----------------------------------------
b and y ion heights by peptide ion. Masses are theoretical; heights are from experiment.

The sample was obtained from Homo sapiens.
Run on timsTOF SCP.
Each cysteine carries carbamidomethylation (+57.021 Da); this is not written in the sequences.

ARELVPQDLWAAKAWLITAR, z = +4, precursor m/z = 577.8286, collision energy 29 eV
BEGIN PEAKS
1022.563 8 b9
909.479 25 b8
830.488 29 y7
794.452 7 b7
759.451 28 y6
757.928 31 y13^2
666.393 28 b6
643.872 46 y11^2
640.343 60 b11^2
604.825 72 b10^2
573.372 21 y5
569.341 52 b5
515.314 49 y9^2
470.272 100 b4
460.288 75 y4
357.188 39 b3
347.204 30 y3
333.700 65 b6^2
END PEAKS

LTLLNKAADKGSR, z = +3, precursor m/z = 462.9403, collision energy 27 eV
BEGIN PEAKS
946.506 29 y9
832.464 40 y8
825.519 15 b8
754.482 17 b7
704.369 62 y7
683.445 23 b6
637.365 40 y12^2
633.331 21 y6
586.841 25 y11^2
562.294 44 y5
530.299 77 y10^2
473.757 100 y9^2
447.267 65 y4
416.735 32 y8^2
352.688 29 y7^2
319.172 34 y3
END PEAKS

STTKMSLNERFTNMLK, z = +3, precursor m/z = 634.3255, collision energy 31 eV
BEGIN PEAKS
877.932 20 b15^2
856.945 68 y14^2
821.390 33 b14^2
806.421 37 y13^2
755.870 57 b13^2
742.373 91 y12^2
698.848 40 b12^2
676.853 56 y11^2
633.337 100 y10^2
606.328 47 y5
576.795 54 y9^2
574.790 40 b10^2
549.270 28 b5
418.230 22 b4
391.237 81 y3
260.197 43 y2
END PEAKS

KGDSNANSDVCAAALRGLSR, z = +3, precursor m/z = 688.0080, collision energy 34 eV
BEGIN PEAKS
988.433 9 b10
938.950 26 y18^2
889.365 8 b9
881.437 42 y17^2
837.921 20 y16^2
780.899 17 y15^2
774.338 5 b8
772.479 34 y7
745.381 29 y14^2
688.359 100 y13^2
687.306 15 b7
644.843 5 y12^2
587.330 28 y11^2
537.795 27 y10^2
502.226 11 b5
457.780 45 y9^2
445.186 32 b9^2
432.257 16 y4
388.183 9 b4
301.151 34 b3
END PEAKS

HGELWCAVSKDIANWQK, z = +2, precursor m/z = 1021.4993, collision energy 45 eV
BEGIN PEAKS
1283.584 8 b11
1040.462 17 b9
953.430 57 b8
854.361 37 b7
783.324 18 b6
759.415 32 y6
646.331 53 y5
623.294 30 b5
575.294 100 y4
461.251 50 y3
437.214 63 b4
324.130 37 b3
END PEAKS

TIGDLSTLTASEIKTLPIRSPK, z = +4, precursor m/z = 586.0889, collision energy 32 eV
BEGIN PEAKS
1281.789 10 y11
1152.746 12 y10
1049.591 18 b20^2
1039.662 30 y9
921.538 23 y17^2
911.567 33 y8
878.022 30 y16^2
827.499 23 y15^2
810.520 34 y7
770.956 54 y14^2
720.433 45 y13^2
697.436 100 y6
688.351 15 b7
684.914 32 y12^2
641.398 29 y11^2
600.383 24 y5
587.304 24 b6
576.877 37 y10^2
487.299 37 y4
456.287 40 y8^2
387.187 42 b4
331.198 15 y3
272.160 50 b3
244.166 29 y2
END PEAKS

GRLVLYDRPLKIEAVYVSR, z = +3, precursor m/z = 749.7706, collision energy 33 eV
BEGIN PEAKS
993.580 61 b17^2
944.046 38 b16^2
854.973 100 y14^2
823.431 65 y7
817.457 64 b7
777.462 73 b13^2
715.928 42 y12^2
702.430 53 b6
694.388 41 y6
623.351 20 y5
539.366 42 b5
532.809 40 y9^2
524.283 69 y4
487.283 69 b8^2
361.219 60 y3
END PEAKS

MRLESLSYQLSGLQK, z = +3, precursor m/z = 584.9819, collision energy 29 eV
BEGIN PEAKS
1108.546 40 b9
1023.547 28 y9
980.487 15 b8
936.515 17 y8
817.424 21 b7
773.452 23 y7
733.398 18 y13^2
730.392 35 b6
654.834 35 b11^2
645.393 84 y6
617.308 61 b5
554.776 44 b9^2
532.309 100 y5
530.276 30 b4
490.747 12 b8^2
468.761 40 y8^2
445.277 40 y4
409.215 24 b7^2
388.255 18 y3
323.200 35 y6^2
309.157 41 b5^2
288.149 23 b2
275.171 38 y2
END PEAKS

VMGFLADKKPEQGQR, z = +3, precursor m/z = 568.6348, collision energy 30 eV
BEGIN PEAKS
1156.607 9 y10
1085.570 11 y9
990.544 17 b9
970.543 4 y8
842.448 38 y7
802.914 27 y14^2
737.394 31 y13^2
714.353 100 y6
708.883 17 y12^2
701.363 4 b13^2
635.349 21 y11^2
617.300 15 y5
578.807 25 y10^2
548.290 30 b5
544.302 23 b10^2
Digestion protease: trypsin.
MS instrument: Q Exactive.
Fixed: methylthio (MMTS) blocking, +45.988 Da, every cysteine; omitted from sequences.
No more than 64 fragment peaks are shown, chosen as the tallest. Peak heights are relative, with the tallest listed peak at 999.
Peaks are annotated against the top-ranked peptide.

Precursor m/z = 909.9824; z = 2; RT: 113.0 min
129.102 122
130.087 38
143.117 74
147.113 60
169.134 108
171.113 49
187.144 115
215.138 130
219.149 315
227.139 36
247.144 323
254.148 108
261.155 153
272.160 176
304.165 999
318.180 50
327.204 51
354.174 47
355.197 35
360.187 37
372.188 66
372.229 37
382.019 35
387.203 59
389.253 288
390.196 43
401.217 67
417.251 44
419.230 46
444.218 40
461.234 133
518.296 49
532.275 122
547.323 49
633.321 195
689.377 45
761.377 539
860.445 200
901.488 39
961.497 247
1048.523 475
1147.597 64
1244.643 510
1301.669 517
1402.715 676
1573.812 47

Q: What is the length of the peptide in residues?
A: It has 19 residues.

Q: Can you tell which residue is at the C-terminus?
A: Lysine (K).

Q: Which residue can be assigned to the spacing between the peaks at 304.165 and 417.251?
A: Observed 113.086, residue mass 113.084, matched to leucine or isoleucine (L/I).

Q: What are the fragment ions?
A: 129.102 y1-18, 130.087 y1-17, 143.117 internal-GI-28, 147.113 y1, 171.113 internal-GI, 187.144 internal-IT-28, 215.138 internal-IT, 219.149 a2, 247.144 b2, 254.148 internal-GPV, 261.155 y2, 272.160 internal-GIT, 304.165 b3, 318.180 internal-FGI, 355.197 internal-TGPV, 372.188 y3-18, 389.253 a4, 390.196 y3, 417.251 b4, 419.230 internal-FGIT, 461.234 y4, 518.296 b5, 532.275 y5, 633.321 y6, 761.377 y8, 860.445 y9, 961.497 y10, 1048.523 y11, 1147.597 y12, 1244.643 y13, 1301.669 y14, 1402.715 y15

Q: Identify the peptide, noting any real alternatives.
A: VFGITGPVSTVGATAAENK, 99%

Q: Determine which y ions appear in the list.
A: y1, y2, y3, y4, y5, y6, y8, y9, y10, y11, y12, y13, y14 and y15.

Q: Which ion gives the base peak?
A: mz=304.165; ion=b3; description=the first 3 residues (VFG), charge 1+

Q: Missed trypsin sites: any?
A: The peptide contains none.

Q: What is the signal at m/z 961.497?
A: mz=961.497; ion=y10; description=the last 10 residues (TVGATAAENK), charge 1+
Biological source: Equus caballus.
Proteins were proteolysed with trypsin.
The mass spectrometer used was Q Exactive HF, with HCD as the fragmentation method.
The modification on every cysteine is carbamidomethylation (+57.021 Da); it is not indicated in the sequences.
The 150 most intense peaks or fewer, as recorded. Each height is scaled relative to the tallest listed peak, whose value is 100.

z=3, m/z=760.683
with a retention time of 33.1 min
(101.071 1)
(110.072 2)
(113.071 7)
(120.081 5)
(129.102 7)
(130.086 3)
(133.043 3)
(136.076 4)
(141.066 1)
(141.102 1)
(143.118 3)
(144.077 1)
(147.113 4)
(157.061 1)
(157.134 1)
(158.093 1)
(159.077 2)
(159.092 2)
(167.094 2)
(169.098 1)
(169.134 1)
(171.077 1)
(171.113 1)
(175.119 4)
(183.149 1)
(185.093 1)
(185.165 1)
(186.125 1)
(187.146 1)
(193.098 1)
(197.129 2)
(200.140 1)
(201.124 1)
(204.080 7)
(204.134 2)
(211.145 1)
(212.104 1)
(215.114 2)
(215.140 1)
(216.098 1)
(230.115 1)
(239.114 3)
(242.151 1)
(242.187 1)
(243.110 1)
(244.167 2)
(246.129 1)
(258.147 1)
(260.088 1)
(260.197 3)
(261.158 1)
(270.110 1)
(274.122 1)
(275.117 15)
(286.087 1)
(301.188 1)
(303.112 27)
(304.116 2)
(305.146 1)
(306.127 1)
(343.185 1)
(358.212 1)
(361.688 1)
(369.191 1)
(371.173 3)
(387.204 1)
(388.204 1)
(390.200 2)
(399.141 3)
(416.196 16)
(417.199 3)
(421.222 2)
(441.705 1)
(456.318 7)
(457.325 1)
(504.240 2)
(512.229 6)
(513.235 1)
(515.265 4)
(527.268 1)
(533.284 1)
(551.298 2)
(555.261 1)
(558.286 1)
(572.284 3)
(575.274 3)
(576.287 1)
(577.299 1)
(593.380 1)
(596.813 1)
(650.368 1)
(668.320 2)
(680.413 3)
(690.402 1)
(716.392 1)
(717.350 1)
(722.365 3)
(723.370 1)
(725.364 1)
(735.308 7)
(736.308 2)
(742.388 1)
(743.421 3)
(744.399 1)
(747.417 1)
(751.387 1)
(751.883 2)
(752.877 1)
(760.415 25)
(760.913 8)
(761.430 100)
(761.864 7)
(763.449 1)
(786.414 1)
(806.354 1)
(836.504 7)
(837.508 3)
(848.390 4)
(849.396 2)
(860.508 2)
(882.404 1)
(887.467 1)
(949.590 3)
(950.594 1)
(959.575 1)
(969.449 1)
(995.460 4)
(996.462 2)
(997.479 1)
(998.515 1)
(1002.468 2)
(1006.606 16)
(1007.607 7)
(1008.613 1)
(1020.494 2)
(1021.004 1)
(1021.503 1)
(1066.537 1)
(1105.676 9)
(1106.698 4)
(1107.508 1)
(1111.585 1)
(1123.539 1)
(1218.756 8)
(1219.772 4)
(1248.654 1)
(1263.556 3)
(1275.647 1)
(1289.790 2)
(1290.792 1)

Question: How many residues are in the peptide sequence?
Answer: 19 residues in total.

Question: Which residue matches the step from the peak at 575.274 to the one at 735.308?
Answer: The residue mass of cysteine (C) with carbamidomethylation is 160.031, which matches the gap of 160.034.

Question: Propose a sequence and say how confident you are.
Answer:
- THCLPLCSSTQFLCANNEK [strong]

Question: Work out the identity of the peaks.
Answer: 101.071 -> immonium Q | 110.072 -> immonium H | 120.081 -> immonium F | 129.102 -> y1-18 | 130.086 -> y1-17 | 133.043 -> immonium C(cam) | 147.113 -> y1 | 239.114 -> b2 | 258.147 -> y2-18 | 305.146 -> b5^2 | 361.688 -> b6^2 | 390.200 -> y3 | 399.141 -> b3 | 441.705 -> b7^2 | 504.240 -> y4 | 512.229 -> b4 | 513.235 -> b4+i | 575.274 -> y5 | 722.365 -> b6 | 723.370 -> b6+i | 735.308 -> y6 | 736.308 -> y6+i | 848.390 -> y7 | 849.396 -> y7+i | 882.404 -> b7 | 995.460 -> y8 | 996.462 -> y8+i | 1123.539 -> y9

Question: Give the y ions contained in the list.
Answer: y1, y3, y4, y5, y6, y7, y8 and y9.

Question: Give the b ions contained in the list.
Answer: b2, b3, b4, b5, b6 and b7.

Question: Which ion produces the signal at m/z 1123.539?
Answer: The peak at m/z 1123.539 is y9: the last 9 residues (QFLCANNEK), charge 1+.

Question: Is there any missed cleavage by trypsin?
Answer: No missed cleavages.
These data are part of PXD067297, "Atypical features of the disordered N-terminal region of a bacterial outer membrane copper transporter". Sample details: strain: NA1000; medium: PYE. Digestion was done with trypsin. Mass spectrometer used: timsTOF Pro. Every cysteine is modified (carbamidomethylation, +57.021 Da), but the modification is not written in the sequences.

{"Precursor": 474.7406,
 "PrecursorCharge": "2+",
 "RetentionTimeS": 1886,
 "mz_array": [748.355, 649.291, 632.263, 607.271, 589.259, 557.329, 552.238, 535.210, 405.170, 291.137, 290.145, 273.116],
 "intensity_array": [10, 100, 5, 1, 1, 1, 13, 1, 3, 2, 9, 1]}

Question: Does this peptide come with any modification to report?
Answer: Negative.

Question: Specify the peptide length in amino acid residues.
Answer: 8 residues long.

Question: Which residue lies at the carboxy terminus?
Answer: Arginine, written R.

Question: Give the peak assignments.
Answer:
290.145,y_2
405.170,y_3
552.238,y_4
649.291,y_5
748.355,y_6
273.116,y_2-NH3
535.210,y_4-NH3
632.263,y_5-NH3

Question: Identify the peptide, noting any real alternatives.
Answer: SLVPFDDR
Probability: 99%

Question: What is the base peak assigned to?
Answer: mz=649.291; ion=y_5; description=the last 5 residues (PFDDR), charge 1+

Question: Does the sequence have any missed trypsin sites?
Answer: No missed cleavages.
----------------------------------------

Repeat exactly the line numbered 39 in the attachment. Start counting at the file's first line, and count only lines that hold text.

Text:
473.757 100 y9^2